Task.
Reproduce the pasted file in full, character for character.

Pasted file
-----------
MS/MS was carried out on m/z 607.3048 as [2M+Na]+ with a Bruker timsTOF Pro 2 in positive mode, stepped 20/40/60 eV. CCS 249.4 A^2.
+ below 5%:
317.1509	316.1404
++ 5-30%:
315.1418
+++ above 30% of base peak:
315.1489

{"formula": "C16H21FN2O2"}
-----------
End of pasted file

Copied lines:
MS/MS was carried out on m/z 607.3048 as [2M+Na]+ with a Bruker timsTOF Pro 2 in positive mode, stepped 20/40/60 eV. CCS 249.4 A^2.
+ below 5%:
317.1509	316.1404
++ 5-30%:
315.1418
+++ above 30% of base peak:
315.1489

{"formula": "C16H21FN2O2"}